The real heroes of China's economic transformation are not to be found in the glass and chrome towers of big corporations. Nor are they to be seen prowling the pile-carpeted corridors of power. China's rise is built on humble foundations. The country girls with apple cheeks and floral headscarves in buses on their way to the city, the men with bundles squatting on the forecourt of Beijing's railway station, the migrant workers toiling on production lines 14 hours a day – these are the people to whom China owes its emergence.
It was the promise of cheap, efficient labor that lured foreign investors in their tens of thousands in the 1980s and 1990s. It is the product of their factories, and those of domestic competitors, that drives China's extraordinary export machine. Beijing's stash of foreign exchange reserves, now standing at over US$480 billion, derives primarily from the efforts of a mobile army of laborers.
News cause for concern
So when the news dribbled out over the last month that all is not well with China's migrant labor force, it was just cause for concern. The Pearl River Delta, a sprawling region of factories bordering Hong Kong, is short of about 2 million migrant workers, the Ministry of Labor and Social Security said.
Parts of Zhejiang and Fujian, two dynamic provinces on the east coast, are also experiencing labor shortfalls. This news came as a shock, not least because, according to conventional mythology, China is supposed to have a huge reserve of surplus rural labor that is ready to move to the cities when required.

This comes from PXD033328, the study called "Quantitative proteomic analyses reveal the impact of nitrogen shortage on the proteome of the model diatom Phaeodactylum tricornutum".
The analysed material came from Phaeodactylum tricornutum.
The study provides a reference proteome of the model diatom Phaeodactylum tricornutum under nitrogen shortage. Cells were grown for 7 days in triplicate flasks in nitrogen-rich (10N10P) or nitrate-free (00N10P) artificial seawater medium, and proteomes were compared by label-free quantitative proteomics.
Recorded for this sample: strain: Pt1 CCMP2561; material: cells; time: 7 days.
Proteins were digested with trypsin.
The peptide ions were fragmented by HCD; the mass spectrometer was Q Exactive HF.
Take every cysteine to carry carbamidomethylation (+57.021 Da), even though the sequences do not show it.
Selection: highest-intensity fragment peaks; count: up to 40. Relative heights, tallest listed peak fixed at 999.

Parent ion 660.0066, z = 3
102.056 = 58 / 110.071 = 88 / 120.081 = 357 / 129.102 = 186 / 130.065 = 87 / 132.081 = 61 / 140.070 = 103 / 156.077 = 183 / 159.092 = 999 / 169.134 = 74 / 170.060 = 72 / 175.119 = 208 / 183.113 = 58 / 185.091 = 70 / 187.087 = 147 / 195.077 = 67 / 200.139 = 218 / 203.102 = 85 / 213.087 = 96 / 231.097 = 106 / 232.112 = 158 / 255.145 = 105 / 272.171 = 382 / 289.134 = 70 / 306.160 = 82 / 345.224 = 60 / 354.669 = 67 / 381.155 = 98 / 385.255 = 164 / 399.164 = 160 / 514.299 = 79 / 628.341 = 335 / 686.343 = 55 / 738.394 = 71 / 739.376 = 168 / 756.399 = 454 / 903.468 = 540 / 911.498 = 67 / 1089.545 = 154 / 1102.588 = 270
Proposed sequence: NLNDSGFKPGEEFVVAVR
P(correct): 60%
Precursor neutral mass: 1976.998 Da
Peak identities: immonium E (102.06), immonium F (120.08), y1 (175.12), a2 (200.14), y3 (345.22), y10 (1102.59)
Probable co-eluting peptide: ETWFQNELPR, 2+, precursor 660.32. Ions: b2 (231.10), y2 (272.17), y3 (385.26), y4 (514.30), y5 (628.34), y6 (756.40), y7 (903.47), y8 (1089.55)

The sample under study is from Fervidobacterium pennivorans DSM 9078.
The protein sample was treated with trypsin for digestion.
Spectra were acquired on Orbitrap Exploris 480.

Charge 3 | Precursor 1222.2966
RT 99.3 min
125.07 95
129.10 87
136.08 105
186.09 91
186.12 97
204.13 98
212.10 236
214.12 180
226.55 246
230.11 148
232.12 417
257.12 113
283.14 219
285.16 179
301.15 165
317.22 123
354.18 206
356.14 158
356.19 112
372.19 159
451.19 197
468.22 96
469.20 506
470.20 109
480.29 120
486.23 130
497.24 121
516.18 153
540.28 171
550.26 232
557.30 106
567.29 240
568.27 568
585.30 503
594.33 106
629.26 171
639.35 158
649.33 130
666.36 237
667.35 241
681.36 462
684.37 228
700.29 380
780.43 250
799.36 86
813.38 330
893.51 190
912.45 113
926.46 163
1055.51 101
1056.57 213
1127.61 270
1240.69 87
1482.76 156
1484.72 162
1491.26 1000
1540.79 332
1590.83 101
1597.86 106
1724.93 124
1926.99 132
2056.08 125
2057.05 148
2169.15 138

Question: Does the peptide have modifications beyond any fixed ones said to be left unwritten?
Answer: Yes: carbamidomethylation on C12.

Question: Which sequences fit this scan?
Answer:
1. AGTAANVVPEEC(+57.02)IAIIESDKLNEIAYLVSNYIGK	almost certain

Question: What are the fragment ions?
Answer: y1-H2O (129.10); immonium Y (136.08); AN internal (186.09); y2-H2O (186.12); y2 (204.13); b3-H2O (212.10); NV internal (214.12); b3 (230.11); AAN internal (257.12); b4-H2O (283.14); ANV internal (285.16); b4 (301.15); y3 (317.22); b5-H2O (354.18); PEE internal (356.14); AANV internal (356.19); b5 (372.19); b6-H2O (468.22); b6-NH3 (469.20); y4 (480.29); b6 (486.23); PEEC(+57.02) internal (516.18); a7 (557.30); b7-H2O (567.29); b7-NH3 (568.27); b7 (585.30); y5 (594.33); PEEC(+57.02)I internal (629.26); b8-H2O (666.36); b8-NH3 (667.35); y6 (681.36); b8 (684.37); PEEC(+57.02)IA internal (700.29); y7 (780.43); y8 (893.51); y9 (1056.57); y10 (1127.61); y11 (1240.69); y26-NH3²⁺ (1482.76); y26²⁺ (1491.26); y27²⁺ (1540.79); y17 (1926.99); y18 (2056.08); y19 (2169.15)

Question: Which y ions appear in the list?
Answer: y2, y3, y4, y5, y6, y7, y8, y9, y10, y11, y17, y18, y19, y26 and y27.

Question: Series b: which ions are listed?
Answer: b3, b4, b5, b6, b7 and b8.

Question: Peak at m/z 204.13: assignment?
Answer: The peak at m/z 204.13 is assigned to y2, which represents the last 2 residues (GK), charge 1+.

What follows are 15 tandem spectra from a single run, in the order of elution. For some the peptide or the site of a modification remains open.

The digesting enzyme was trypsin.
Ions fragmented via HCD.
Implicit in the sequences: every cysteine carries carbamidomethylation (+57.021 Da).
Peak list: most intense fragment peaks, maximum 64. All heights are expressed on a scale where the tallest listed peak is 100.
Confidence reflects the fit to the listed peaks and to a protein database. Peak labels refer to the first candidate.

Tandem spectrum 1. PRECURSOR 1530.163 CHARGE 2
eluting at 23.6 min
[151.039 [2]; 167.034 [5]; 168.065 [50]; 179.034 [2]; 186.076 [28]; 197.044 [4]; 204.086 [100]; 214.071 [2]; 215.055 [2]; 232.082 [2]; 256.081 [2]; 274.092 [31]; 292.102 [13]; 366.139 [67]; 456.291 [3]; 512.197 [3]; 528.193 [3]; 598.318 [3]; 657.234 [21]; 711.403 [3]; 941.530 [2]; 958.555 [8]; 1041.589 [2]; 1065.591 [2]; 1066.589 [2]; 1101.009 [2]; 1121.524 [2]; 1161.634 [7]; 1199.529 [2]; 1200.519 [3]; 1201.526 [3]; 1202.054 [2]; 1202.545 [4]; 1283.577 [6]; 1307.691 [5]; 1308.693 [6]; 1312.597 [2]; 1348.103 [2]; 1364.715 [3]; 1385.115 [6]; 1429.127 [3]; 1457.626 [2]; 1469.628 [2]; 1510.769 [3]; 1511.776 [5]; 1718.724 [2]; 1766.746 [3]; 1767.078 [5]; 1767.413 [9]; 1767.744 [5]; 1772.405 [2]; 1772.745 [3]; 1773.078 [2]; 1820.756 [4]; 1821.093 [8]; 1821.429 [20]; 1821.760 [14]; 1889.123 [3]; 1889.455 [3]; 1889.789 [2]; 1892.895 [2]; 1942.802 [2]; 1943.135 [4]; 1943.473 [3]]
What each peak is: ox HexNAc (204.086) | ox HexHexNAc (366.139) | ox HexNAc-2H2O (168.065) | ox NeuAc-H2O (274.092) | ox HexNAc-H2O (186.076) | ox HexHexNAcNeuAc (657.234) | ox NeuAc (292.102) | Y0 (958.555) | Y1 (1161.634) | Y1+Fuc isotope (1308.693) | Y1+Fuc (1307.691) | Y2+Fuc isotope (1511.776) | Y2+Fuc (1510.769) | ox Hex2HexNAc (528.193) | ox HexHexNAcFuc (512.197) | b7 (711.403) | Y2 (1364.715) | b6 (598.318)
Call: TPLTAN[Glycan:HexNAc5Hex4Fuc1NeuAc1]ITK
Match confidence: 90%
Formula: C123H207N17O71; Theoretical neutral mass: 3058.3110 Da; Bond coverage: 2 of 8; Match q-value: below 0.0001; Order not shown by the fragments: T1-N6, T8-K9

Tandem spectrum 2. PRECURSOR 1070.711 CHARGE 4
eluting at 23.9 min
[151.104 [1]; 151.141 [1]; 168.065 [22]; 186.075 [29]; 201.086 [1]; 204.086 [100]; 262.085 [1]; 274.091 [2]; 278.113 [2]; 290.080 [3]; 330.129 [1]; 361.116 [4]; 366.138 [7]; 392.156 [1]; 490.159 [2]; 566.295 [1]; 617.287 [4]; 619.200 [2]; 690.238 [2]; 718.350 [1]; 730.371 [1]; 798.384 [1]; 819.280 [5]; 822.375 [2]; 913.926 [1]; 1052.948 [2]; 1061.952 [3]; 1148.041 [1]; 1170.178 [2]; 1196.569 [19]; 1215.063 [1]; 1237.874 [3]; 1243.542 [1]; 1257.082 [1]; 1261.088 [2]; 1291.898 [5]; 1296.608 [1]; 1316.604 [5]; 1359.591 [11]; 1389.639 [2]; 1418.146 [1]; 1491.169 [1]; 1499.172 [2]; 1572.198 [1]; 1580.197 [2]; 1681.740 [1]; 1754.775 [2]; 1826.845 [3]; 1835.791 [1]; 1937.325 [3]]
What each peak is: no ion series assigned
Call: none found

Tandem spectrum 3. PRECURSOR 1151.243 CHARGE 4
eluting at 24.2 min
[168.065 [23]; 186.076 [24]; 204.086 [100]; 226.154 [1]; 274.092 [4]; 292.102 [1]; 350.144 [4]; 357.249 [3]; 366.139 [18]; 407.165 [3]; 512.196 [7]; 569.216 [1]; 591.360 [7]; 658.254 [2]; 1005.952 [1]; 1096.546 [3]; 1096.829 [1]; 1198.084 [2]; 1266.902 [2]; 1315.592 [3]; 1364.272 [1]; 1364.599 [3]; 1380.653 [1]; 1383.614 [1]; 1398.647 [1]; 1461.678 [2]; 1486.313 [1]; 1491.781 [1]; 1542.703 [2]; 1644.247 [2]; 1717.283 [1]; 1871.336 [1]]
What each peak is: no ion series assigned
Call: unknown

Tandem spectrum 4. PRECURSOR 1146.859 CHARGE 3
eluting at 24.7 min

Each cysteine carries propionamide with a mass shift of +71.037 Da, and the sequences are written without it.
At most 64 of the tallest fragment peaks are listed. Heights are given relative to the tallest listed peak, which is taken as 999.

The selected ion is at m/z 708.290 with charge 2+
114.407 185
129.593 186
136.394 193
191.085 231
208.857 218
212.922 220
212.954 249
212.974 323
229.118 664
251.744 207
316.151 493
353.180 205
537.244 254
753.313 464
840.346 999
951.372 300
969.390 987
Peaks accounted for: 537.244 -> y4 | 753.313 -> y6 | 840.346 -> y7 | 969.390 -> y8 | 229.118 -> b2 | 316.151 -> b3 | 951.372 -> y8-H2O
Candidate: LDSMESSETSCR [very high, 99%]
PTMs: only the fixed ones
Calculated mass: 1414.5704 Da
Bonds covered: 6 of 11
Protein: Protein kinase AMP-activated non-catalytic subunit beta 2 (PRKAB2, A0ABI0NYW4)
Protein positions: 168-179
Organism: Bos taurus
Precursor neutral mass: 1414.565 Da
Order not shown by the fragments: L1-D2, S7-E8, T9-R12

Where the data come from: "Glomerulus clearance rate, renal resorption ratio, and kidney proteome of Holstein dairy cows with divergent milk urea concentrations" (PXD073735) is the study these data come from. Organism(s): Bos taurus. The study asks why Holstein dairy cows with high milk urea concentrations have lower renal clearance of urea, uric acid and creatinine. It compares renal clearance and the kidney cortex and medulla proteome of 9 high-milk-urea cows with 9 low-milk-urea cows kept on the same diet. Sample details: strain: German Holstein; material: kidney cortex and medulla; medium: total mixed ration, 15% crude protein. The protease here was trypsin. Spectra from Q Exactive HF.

But although such surprise was warranted, the situation is not as serious as some at first thought. China has not exhausted its supply of rural labour; unemployment and underemployment remain rife across a rural economy in which some 800 million people live. But the dynamics of the migrant labour market are changing.
Fewer workers are now willing to put up with the low wages, delayed payments and poor conditions to be found in many of the sweatshops of the Pearl Delta. Revealingly, the Yangtze Delta, where factories tend to be higher on the technology ladder and can therefore pay more, has not experienced a labor shortage.
In addition, the rising prices of farm commodities this year have added extra incentives to farmers to remain on the land. Rising rural incomes and expenditure are meanwhile creating new local economies in towns and villages across the land. There has also been a movement of factories inland from coastal areas, creating employment opportunities nearer to home for many peasant workers.
The lesson for factory bosses, the labor ministry said, is to offer higher wages and better conditions for migrant workers. At last, their real contribution to China's emergence is starting to be acknowledged.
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